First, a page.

Interview with Colonel Garry Hearn OBE, from The Defence Academy22-Mar-2017
Col Hearn has been involved in military training and education for the past ten years, commanding a college, leading a major transformation programme, and currently as a lead on officer leadership and strategy education at the UK Defence Academy. He regular presents at learning and development seminars in the UK and overseas, has authored a book on leadership, and guest lectures for universities in the UK. He has over thirty seven years military experience and was awarded an OBE in 2012 for services to military education and innovation.
You will be speaking at ITEC 2017 on the topic of ‘New Problems, Old Theories, New Solutions: The need to think more imaginatively’. Can you give us a brief insight into the areas you will be covering?
“Setting oneself on a predetermined course in unknown waters, [which] is the perfect way to sail straight into an iceberg.” (Mintzberg, 1978)
On the 17th February 2015 CGS the professional head of the British Army, spoke at Chatham House of how the Army needed to re-think warfare. He outlined his view that warfare was now one in which the Army would operate in, “a franchise of ideas...where war is about minds not stuff.” His position is one that is supported by many across the continent of Europe and the US signify acknowledgement that the character of conflict has changed.
This presentation will therefore consider whether a change in the character of conflict requires completely new practices, processes, and procedures in the training environment, or new ways of thinking. It will use, theory, research, and evidence from military and non-military environments. It also considers the experiences of the commercial sector because it is a sector that has faced and coped with many of the challenges highlighted in the speech by CGS and others.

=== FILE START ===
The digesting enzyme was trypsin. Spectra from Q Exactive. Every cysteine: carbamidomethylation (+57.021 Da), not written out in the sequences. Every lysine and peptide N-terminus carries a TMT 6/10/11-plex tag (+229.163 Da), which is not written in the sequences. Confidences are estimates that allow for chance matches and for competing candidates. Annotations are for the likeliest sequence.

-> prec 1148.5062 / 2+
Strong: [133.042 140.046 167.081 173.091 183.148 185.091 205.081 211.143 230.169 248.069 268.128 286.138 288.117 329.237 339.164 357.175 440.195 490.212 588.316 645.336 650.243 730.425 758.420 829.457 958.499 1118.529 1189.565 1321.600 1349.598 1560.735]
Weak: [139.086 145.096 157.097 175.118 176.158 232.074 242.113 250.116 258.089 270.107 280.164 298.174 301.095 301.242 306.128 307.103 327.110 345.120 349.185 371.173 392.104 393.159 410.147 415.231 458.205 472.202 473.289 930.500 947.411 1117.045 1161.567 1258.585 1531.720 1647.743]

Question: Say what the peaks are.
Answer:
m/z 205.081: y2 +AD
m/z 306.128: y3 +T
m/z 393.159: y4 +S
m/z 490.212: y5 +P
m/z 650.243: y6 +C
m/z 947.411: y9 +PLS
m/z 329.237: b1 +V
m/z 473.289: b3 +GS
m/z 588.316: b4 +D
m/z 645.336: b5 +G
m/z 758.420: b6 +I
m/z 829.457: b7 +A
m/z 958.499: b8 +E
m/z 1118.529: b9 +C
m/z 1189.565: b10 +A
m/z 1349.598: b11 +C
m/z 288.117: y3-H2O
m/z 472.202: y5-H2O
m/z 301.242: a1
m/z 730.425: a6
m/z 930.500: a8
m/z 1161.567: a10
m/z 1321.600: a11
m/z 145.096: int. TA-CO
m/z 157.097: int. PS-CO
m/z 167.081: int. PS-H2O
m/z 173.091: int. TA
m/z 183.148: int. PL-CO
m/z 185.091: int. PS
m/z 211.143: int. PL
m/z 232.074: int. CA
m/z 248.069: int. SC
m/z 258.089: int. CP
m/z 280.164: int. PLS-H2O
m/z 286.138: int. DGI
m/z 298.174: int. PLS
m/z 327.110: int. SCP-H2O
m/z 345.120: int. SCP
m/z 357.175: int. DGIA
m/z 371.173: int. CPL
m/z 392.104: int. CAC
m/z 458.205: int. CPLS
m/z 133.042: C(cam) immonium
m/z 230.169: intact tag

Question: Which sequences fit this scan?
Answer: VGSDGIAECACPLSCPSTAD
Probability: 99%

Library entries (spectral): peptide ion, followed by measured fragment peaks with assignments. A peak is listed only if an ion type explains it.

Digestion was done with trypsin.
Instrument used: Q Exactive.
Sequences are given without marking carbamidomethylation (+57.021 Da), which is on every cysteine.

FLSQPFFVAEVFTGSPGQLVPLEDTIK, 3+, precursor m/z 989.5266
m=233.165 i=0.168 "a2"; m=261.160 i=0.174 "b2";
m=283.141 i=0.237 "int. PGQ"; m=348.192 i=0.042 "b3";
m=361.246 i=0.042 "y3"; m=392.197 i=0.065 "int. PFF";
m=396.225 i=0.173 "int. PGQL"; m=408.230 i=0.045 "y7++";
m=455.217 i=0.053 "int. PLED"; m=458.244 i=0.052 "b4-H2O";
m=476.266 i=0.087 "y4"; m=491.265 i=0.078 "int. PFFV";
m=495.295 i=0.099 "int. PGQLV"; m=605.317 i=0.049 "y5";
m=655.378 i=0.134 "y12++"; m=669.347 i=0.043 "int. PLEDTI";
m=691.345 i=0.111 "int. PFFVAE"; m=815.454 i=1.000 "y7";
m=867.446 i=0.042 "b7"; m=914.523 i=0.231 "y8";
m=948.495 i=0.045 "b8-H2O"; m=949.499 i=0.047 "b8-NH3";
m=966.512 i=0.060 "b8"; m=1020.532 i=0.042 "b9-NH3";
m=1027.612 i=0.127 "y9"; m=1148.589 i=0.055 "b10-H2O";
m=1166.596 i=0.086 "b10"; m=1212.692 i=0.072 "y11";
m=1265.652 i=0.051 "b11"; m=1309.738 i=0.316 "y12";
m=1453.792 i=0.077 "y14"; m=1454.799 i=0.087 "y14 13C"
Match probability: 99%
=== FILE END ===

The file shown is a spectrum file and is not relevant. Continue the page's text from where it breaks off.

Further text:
What can delegates expect to take away from your session?
The session will offer a view that the military training environment provides viable approaches to achieve learning outcomes but that in an unpredictable and complex world it needs to be fed by new thinking. Delegates will be offered a position and approaches which suggest that the answers to working in the ‘new’ unpredictable world can be found in old theories. Furthermore, that by accepting the old theories it can result in military personnel capable of operating effectively and comfortably in an environment where the character of conflict has changed. The session will suggest that the answers to the conundrum do not lay in wholesale change to training and education but in ensuring training and education unlocks all of the talent in the organisation through introducing practices and processes that release innovative thinking.
Key Take Away – It is not the existing training processes that are the difficulty in fighting in an unpredictable environment it is the thinking that feeds the processes. Therefore, introducing new training processes, equipment, and practices will fail to unlock the conundrum, it is new thinking that is the centre of gravity.